Understanding the global translator community

We recently commissioned a survey that paints an interesting picture of the global translator community. Among the few hundred respondents, a majority was female, with more than 40% being 26 to 35 years old, and nearly 38% being between 36 and 55 years old.

The majority of respondents were located in Europe, which may have something to do with the methods our European company used to apply the survey. This in turn may have affected the number of languages spoken by respondents (Figure 1). Of these languages, English was the most popular, spoken by over 43% of those polled. A set of other popular European languages was next — over 15% spoke French, followed by German and Spanish. Arabic and Russian tied for eighth place with 1.66% of the language fluency distribution.

The questions regarding translators’ work, which a number of researchers compiled jointly, are quite telling. An astonishing 42% of all respondents work as freelancers only and do not work for language service providers at all. Therefore their projects are relatively compact. Fully 87% of all respondents answer that they can finish an average project in a week or less.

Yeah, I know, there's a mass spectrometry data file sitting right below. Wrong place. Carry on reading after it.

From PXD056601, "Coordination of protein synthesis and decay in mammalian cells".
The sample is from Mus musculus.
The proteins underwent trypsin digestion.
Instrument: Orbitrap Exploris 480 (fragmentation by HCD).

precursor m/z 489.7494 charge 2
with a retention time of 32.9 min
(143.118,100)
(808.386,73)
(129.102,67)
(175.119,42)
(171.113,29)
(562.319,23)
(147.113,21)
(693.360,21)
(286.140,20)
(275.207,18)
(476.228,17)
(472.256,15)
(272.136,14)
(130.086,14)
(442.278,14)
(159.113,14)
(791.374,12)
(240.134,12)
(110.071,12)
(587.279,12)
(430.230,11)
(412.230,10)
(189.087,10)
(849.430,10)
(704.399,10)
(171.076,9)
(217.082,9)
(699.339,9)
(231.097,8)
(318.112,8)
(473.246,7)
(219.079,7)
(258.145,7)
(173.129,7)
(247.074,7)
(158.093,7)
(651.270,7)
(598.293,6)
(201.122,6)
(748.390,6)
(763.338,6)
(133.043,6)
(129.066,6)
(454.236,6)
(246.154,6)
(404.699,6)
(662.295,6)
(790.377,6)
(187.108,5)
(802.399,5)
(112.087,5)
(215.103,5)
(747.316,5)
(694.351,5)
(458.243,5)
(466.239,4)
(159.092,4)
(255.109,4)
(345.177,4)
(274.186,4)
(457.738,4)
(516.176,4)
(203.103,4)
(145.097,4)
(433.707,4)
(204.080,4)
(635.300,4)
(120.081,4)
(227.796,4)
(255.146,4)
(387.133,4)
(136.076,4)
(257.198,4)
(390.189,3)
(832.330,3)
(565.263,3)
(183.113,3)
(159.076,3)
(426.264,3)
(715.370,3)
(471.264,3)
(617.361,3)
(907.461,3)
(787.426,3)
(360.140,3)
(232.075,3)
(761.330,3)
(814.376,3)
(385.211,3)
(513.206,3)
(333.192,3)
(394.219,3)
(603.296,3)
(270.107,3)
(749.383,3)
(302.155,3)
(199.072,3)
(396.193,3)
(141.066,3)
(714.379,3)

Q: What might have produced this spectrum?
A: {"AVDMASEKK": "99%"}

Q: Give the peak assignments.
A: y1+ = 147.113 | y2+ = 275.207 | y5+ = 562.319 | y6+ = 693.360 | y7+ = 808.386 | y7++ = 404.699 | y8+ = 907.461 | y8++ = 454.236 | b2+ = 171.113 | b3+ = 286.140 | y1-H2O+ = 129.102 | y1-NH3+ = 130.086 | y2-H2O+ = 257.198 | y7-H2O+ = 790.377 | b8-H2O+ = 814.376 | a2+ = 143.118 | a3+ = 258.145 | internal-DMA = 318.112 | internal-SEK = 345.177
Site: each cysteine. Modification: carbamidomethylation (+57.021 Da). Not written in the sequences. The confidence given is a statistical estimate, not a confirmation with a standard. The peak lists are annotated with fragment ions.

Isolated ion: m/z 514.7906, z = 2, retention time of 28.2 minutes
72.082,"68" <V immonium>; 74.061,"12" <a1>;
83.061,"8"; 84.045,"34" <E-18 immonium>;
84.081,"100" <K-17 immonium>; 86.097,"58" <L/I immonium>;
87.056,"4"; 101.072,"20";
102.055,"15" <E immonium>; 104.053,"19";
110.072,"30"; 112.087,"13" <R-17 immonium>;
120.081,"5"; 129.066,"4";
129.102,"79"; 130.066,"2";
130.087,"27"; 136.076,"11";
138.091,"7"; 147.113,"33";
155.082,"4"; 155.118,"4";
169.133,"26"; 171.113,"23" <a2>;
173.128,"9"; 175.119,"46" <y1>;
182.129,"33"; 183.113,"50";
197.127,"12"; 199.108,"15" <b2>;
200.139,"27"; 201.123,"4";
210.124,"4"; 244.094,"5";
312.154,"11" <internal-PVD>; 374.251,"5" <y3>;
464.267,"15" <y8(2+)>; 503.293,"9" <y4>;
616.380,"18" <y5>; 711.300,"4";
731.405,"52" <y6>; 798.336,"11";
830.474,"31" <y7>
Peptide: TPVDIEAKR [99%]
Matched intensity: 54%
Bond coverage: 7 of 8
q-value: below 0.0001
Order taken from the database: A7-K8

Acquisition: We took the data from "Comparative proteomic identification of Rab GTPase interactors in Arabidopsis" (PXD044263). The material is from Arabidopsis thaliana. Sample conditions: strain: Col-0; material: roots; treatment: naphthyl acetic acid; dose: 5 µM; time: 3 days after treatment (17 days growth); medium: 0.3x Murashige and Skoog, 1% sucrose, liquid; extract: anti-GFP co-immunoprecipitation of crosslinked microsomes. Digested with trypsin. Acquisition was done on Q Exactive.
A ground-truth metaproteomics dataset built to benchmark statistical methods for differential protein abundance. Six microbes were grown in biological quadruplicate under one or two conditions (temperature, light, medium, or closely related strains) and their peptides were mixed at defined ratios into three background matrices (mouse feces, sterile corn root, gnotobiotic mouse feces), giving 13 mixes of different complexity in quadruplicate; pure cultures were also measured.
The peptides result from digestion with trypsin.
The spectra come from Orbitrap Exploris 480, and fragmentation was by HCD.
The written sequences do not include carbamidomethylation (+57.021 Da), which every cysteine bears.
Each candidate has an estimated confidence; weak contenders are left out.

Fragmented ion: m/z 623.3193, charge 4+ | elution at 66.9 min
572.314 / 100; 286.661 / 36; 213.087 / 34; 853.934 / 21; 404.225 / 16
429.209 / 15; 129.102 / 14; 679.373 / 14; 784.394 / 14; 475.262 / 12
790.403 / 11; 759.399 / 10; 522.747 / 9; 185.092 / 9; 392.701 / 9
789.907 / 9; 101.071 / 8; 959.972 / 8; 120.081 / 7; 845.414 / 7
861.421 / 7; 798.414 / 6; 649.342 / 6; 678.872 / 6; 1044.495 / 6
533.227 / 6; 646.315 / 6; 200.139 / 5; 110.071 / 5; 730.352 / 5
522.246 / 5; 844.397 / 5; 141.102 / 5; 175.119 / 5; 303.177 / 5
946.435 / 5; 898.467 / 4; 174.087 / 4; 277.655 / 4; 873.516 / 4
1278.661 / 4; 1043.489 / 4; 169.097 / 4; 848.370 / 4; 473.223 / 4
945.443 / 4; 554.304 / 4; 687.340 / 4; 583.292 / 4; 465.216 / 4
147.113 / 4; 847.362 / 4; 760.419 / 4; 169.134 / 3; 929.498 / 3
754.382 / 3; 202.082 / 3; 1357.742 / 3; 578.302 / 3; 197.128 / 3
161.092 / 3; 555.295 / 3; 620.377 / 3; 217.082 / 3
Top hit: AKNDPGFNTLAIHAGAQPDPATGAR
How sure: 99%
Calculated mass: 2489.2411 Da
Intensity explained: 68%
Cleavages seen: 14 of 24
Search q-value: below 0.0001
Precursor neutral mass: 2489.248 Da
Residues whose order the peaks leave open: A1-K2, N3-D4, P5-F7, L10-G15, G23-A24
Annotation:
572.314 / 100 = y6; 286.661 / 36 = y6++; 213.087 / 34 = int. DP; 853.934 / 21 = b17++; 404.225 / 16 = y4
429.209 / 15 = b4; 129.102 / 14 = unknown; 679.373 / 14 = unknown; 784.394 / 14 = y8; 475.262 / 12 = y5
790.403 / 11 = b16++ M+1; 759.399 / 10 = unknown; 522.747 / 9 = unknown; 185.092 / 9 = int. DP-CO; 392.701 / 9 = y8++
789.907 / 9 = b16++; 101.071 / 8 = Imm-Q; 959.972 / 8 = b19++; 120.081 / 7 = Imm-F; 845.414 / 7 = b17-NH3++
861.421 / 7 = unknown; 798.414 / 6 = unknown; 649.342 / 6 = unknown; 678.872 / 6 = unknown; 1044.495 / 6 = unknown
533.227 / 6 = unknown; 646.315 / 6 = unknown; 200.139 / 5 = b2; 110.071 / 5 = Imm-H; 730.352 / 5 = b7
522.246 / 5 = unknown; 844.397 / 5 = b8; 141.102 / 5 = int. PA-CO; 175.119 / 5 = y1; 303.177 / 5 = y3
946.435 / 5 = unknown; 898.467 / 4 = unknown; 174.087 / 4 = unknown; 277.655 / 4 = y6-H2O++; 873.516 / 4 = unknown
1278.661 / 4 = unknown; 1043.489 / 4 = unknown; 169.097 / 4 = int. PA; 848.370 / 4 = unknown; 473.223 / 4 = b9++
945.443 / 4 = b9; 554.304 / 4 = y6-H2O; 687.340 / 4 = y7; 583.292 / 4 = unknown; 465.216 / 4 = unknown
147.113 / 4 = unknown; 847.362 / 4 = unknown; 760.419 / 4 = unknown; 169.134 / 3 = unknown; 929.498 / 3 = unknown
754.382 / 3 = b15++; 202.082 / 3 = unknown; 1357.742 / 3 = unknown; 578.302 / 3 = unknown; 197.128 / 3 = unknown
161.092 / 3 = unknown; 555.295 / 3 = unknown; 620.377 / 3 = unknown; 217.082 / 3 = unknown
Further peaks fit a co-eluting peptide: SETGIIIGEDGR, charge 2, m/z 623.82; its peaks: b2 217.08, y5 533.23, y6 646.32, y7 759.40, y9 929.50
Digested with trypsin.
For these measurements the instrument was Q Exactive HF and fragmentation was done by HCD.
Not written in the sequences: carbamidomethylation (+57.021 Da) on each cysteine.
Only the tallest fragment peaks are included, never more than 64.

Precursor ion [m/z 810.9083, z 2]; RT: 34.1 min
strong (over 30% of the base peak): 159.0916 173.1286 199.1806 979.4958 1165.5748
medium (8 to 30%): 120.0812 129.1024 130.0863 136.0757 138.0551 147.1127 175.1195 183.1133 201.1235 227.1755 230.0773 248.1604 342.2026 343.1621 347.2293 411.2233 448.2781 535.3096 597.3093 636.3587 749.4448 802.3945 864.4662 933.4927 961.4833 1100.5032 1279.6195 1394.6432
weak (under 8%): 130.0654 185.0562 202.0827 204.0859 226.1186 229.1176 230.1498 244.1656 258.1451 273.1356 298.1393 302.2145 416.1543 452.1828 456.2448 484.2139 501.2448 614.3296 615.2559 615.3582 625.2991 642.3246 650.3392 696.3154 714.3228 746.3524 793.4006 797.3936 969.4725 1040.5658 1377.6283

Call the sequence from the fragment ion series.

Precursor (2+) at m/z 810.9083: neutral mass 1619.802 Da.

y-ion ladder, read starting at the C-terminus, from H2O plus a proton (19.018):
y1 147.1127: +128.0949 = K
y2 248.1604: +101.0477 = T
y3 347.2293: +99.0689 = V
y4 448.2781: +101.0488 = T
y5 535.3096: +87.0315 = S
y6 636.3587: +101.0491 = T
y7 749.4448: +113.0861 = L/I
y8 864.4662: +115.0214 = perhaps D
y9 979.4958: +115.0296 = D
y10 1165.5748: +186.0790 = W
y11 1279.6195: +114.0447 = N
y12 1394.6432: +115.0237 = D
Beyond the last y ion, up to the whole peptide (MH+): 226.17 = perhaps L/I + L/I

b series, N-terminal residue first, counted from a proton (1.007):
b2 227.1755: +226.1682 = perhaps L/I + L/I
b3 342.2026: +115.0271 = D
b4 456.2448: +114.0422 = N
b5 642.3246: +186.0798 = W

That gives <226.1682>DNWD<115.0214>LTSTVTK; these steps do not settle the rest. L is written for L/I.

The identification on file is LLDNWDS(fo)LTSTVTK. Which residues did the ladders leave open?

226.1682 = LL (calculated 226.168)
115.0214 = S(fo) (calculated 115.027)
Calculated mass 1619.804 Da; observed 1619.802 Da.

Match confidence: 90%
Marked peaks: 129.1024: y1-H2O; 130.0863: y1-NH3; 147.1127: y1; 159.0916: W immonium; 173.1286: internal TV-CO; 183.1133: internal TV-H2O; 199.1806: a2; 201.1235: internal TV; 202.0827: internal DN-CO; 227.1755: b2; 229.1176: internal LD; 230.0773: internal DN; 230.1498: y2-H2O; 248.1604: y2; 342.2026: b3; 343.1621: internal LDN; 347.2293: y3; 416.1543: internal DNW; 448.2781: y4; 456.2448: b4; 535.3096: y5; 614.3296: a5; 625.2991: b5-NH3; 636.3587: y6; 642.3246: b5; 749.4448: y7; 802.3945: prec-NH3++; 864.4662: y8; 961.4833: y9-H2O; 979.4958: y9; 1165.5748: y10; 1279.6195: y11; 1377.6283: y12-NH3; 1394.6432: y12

When it comes to career choices, nearly 40% of respondents state that they couldn’t imagine themselves doing anything else (Figure 2). About a quarter say that they get translation jobs through recommendations, and about 20% say they find work because of online self-marketing (Figure 3).

Billing, a thorny topic, is still done the traditional way, with 72% of all translators replying that they send manual invoices upon project completion. Sadly, only little more than 30% of respondents have never encountered any problems with payment for their work.

Surprisingly, though, only 62% say that they own and use computer-aided traslation tools for their work, and only 33% consider those tools easy to use! Over 86% sometimes or often run into problems with formatting when doing their work.

In future surveys, we certainly want to dig a bit deeper into understanding some of these issues (some of which are rather complex) and welcome research partners. The full survey can be downloaded free of charge at http://lingo.io.